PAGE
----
Are postal workers frequent victims of dog bites?

Owning a dog comes with a great deal of responsibility. While it is fulfilling to have a canine companion, individuals in Massachusetts and elsewhere who decide to own a dog must fully understand their obligations. Next to ensuring the health and wellbeing of the dog, dog owners need to understand how they can ensure others are protected from the potential harm a dog could cause. This means securing the dog within their property, using a leash when off their property and even posting signs that signal to visitors and trespassers that you have a dog on the premises.

Although it is cliché, most envision dogs chasing after postal workers versus a young child walking by the home. Although this has been glorified in films and cartoons, the reality is that mail carriers are put in harms way when they deliver mail to homes with dogs.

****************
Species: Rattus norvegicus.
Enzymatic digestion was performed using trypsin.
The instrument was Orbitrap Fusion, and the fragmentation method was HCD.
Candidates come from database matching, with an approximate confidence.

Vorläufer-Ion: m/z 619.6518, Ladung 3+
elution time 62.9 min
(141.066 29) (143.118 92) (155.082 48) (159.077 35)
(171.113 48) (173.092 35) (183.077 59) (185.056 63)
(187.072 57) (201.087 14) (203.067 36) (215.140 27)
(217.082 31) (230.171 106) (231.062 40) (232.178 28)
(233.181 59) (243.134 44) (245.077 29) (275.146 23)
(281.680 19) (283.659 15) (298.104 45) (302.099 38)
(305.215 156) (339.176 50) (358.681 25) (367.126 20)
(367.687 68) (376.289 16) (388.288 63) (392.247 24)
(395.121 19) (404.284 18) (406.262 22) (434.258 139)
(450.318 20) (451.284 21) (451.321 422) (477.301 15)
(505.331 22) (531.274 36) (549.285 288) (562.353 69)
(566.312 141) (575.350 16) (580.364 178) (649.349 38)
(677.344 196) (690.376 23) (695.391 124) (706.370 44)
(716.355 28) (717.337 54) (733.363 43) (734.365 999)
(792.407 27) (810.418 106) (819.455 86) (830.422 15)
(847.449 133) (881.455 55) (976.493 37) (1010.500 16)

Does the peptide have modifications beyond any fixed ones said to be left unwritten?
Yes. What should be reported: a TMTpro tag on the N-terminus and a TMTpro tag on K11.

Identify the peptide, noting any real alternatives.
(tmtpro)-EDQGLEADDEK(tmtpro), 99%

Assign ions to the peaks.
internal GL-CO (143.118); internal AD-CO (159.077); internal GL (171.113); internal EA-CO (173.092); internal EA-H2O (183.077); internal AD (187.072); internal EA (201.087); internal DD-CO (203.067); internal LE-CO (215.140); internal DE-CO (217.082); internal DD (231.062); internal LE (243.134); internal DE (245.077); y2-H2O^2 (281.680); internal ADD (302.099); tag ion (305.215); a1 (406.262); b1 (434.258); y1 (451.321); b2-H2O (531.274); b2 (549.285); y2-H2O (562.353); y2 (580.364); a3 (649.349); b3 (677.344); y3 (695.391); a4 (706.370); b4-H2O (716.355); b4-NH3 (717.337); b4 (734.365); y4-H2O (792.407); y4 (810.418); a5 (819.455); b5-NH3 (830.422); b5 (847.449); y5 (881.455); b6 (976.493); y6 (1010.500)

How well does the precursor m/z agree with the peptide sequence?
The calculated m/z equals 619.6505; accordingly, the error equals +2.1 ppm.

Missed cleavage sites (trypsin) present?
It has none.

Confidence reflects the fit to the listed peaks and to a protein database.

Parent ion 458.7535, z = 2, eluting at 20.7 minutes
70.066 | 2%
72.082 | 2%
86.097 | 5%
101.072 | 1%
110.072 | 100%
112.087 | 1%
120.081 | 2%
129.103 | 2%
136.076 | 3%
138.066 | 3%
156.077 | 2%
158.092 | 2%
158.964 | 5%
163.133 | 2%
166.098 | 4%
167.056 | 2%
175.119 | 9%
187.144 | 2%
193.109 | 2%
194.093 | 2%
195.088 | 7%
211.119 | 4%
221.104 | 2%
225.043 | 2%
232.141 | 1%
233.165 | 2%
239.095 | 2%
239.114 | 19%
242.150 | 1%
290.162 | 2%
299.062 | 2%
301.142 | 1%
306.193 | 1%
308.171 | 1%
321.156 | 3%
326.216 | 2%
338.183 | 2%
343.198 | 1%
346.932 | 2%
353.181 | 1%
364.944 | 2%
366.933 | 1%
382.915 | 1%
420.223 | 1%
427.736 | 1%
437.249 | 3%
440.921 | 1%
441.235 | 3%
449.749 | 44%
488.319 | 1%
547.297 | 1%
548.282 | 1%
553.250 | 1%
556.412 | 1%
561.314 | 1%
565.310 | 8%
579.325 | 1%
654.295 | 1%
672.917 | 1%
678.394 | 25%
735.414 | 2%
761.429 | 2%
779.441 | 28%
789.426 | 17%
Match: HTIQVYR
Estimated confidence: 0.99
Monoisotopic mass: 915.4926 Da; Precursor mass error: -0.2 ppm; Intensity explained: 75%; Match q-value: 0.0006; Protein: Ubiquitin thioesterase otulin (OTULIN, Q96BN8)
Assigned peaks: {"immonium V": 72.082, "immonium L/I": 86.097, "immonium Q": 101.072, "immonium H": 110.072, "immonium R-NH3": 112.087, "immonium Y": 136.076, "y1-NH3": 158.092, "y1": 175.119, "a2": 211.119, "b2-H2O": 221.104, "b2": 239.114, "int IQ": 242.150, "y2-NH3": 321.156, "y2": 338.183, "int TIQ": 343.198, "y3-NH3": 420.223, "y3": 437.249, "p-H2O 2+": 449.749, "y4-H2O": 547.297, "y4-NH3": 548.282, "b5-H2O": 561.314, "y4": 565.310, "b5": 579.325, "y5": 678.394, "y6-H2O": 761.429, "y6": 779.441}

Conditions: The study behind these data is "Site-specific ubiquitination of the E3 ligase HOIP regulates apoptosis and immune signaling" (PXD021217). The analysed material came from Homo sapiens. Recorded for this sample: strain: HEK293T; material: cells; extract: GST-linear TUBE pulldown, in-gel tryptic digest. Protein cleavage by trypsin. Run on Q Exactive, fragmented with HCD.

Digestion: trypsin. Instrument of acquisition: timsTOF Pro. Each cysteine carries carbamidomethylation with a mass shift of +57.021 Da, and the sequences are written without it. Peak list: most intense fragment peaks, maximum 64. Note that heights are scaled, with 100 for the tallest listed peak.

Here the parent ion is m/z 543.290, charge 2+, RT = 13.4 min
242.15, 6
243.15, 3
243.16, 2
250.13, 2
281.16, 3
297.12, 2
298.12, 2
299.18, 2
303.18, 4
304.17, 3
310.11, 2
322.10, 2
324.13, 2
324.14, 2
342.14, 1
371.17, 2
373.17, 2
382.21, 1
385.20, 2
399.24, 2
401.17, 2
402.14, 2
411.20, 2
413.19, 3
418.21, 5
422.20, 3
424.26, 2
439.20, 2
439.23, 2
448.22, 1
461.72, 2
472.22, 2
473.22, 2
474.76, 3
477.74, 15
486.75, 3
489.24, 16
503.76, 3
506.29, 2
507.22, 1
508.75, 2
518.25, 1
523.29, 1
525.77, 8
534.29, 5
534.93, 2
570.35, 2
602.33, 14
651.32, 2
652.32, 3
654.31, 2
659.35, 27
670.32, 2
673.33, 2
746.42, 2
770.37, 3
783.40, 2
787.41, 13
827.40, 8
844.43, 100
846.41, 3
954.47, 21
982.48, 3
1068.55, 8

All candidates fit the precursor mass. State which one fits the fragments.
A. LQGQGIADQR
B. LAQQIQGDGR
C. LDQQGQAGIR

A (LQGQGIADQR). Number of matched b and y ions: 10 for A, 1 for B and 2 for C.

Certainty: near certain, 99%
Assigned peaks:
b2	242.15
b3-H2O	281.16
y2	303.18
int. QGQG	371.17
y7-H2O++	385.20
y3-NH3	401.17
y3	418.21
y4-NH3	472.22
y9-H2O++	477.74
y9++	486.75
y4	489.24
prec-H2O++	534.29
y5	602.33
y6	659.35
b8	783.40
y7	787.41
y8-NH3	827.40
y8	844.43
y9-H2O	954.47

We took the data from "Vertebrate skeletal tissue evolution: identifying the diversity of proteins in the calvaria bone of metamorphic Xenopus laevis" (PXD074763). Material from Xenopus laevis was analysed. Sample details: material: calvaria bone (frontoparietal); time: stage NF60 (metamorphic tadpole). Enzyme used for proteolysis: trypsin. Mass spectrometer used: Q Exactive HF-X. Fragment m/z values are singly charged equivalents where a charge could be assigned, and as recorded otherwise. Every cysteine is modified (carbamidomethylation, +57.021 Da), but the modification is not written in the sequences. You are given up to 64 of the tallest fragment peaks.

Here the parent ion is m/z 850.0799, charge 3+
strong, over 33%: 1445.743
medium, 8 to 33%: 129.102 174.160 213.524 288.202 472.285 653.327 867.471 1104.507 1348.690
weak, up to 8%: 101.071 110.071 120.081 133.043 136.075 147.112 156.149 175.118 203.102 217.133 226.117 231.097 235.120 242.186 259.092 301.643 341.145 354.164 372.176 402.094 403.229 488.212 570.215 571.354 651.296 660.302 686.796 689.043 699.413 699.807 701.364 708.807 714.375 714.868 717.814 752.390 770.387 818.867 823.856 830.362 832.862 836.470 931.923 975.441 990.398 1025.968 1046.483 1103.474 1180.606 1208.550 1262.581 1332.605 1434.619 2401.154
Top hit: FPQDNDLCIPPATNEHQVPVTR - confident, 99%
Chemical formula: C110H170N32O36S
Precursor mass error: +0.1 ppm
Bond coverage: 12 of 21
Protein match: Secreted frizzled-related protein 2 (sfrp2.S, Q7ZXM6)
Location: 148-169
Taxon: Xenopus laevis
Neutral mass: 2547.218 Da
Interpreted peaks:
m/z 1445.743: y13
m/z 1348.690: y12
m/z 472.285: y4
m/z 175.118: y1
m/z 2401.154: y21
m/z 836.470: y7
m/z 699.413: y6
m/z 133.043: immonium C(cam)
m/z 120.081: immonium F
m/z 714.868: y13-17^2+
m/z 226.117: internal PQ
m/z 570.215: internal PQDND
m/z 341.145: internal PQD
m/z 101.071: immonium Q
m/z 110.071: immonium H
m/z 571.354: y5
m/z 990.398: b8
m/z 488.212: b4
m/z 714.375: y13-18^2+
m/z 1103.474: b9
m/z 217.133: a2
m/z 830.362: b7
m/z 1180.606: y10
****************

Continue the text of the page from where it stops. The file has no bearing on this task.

Are postal workers frequent victims of dog bites? Based on current data and statistics, the cliché has some truth to it. Compared to the previous year, there was a 3 percent increase in dog bites among mail carriers this past year. The number of dog attacks on postal workers last year amounted to 6,755 incidents. And, while there was an increase, researchers say it is not unusual to see these high numbers, especially in metropolitan areas where these larger cities have a denser population of people and pets.

While postal workers are likely to be victims of dog bites, the CDC also reports that children are frequent victims as well. In fact, those between the ages of five and nine have the highest rate of dog-related injuries. No matter who the victim is, if a dog harms a person, it is important to fully understand the matter. This means exploring if a negligent dog owner is to blame.

Victims could hold a negligent dog owner accountable through a personal injury action. This not only places liability on the owner, but also helps the victim recover compensation for losses and damages

Source: Cnn.com, "6,755 postal workers were attacked by dogs last year," Johanzynn Gatewood, April 6, 2017